Open Access
Issue
Vet. Res.
Volume 41, Number 2, March–April 2010
Number of page(s) 15
DOI http://dx.doi.org/10.1051/vetres/2009061
Published online 20 October 2009
How to cite this article Vet. Res. (2010) 41:13
How to cite this article: Vet. Res. (2010) 41:13
DOI: 10.1051/vetres/2009061

Modelling the dynamics of intramammary E. coli infections in dairy cows: understanding mechanisms that distinguish transient from persistent infections

Lisa J. White1, Ynte H. Schukken2, Belgin Dogan2, Laura Green3, Dörte Döpfer4, Mike J. Chappell5 and Graham F. Medley3

1  Mahidol Oxford Research Unit, Faculty of Tropical Medicine, Mahidol University, Bangkok, Thailand
2  Departments of Population Medicine and Diagnostic Sciences, and Clinical Sciences, Cornell University, Ithaca, NY, 14853, USA
3  Department of Biological Sciences, University of Warwick, Coventry, CV4 7AL, United Kingdom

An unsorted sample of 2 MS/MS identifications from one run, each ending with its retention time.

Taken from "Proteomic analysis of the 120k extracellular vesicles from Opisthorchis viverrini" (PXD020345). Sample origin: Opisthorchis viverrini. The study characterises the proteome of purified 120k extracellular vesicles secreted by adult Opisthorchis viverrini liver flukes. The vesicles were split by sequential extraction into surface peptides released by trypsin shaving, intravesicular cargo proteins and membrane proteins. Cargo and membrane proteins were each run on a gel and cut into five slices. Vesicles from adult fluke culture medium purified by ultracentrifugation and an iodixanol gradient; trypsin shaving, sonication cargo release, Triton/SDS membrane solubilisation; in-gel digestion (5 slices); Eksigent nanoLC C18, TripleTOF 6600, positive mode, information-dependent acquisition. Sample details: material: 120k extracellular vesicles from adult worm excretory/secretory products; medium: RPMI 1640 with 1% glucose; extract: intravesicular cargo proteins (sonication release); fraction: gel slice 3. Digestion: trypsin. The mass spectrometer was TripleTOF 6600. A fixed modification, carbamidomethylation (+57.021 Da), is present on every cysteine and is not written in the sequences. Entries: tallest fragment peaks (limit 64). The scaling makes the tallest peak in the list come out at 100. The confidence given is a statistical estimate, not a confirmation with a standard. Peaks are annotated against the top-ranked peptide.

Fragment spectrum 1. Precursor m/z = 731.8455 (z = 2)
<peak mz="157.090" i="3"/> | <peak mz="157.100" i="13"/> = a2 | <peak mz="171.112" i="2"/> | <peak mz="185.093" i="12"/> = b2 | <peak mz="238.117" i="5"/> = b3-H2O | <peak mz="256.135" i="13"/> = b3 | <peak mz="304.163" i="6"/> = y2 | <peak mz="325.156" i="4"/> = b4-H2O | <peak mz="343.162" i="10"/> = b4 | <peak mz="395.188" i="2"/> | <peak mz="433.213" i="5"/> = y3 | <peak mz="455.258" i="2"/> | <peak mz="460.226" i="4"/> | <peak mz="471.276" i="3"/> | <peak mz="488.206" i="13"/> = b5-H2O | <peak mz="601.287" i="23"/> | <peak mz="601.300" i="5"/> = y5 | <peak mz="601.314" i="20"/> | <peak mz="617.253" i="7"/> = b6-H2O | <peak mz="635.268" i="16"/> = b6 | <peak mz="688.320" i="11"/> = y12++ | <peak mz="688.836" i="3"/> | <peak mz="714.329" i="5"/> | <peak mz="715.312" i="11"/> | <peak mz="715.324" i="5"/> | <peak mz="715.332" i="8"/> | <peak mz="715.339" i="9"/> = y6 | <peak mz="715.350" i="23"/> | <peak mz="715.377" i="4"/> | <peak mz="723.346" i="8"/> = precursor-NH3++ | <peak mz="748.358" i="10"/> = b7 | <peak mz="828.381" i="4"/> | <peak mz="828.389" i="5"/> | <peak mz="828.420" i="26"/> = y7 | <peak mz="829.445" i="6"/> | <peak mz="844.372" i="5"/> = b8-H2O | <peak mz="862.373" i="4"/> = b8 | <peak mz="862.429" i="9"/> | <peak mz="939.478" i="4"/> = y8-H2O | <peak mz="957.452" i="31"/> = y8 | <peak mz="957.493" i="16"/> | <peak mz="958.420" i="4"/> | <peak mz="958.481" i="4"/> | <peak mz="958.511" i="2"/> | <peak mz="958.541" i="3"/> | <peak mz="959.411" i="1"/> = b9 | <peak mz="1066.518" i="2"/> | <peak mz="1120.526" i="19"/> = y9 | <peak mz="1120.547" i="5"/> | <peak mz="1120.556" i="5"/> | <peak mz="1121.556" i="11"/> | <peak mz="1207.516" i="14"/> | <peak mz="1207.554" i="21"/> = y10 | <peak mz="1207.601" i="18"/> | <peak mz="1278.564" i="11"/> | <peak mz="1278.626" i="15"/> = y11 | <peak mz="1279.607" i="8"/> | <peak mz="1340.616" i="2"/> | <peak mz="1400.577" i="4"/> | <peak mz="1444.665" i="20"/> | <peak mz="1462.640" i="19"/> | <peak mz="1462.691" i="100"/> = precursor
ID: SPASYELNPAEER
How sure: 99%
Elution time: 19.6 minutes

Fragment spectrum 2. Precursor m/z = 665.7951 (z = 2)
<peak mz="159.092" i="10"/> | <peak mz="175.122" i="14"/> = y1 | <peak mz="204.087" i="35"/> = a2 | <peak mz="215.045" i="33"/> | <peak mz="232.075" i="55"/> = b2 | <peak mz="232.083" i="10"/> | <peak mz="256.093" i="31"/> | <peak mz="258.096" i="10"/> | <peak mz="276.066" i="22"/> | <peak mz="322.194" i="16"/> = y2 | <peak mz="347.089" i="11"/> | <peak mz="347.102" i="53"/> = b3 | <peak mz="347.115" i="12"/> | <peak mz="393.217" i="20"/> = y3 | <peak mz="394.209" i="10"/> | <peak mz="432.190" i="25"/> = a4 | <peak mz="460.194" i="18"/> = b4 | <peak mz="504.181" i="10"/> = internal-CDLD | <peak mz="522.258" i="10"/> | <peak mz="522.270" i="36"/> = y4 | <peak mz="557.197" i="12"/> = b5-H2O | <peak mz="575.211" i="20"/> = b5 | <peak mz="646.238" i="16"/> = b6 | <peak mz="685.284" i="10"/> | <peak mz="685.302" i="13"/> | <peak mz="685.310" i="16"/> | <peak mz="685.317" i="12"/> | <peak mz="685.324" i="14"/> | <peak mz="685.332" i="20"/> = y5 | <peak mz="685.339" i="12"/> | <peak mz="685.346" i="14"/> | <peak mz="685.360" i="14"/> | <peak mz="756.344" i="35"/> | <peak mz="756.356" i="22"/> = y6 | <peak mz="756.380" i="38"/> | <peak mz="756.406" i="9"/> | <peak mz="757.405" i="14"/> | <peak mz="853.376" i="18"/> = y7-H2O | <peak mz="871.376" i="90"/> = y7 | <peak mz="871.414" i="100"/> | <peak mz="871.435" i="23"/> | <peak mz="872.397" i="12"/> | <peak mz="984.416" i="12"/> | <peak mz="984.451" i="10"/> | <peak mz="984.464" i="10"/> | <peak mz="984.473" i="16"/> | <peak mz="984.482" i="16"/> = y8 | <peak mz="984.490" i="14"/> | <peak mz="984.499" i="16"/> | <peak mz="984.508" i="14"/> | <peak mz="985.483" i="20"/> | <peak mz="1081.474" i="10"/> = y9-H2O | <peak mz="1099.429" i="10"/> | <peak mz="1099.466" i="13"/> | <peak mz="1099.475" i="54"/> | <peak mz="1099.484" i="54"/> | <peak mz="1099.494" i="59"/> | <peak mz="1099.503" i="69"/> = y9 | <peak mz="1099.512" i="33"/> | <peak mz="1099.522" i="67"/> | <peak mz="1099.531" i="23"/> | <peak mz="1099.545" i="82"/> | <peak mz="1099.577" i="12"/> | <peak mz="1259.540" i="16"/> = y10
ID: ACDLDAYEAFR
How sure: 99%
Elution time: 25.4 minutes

4  Department of Medical Sciences, University of Madison, Wisconsin-Madison, Madison, WI, 53706, USA
5  School of Engineering, University of Warwick, Coventry, CV4 7AL, United Kingdom

Received 6 March 2009; accepted 15 October 2009; published online 20 October 2009

Abstract - The majority of intramammary infections with Escherichia coli in dairy cows result in transient infections with duration of about 10 days or less, although more persistent infections (2 months or longer) have been identified. We apply a mathematical model to explore the role of an intracellular mammary epithelial cell reservoir in the dynamics of infection. We included biological knowledge of the bovine immune response and known characteristics of the bacterial population in both transient and persistent infections. The results indicate that varying the survival duration of the intracellular reservoir reproduces the data for both transient and persistent infections. Survival in an intracellular reservoir is the most likely mechanism that ensures persistence of E. coli infections in mammary glands. Knowledge of the pathogenesis of persistent infections is essential to develop preventive and treatment programmes for these important infections in dairy cows.


Key words: mathematical model / mastitis / Escherichia coli / persistent infection

Corresponding author: lisa@tropmedres.ac

© INRA, EDP Sciences 2009